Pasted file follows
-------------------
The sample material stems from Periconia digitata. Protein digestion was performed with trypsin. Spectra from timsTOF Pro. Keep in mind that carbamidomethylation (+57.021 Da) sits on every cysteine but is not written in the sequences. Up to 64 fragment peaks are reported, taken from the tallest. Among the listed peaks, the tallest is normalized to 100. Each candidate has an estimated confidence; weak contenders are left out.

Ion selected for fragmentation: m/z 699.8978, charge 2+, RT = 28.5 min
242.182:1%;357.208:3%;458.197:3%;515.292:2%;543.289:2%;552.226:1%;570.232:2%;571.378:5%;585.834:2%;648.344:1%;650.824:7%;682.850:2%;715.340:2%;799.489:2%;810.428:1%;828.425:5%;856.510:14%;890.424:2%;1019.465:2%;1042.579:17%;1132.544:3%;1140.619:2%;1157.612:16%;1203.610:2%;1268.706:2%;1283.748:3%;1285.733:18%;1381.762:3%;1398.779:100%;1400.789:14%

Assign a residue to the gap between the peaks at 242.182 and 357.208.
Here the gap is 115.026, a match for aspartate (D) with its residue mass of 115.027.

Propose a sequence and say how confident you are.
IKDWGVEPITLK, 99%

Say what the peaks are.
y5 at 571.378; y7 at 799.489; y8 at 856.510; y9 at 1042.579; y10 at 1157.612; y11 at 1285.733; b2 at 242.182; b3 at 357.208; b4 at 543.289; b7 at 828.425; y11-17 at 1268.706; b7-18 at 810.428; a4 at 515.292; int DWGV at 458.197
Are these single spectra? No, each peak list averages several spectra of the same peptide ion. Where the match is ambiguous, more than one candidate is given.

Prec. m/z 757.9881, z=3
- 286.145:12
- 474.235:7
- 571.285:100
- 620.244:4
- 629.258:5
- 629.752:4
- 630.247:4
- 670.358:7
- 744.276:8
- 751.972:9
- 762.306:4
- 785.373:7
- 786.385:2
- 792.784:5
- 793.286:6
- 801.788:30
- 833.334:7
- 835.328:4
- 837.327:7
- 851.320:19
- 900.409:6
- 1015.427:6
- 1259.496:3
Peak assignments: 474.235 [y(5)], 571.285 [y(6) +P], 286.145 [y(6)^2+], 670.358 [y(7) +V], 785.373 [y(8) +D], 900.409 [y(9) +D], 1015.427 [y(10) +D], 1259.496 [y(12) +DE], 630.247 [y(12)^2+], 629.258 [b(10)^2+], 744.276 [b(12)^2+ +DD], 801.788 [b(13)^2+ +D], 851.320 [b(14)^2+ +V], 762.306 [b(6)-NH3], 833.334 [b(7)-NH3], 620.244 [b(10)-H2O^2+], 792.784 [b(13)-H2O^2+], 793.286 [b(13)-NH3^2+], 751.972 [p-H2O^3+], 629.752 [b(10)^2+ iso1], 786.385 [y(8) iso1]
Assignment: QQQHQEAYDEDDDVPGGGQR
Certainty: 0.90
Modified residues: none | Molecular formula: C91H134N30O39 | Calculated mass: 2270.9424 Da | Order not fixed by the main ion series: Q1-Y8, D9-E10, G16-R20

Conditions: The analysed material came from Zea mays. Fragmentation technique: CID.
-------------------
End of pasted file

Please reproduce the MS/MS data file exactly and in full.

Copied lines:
The sample material stems from Periconia digitata. Protein digestion was performed with trypsin. Spectra from timsTOF Pro. Keep in mind that carbamidomethylation (+57.021 Da) sits on every cysteine but is not written in the sequences. Up to 64 fragment peaks are reported, taken from the tallest. Among the listed peaks, the tallest is normalized to 100. Each candidate has an estimated confidence; weak contenders are left out.

Ion selected for fragmentation: m/z 699.8978, charge 2+, RT = 28.5 min
242.182:1%;357.208:3%;458.197:3%;515.292:2%;543.289:2%;552.226:1%;570.232:2%;571.378:5%;585.834:2%;648.344:1%;650.824:7%;682.850:2%;715.340:2%;799.489:2%;810.428:1%;828.425:5%;856.510:14%;890.424:2%;1019.465:2%;1042.579:17%;1132.544:3%;1140.619:2%;1157.612:16%;1203.610:2%;1268.706:2%;1283.748:3%;1285.733:18%;1381.762:3%;1398.779:100%;1400.789:14%

Assign a residue to the gap between the peaks at 242.182 and 357.208.
Here the gap is 115.026, a match for aspartate (D) with its residue mass of 115.027.

Propose a sequence and say how confident you are.
IKDWGVEPITLK, 99%

Say what the peaks are.
y5 at 571.378; y7 at 799.489; y8 at 856.510; y9 at 1042.579; y10 at 1157.612; y11 at 1285.733; b2 at 242.182; b3 at 357.208; b4 at 543.289; b7 at 828.425; y11-17 at 1268.706; b7-18 at 810.428; a4 at 515.292; int DWGV at 458.197
Are these single spectra? No, each peak list averages several spectra of the same peptide ion. Where the match is ambiguous, more than one candidate is given.

Prec. m/z 757.9881, z=3
- 286.145:12
- 474.235:7
- 571.285:100
- 620.244:4
- 629.258:5
- 629.752:4
- 630.247:4
- 670.358:7
- 744.276:8
- 751.972:9
- 762.306:4
- 785.373:7
- 786.385:2
- 792.784:5
- 793.286:6
- 801.788:30
- 833.334:7
- 835.328:4
- 837.327:7
- 851.320:19
- 900.409:6
- 1015.427:6
- 1259.496:3
Peak assignments: 474.235 [y(5)], 571.285 [y(6) +P], 286.145 [y(6)^2+], 670.358 [y(7) +V], 785.373 [y(8) +D], 900.409 [y(9) +D], 1015.427 [y(10) +D], 1259.496 [y(12) +DE], 630.247 [y(12)^2+], 629.258 [b(10)^2+], 744.276 [b(12)^2+ +DD], 801.788 [b(13)^2+ +D], 851.320 [b(14)^2+ +V], 762.306 [b(6)-NH3], 833.334 [b(7)-NH3], 620.244 [b(10)-H2O^2+], 792.784 [b(13)-H2O^2+], 793.286 [b(13)-NH3^2+], 751.972 [p-H2O^3+], 629.752 [b(10)^2+ iso1], 786.385 [y(8) iso1]
Assignment: QQQHQEAYDEDDDVPGGGQR
Certainty: 0.90
Modified residues: none | Molecular formula: C91H134N30O39 | Calculated mass: 2270.9424 Da | Order not fixed by the main ion series: Q1-Y8, D9-E10, G16-R20

Conditions: The analysed material came from Zea mays. Fragmentation technique: CID.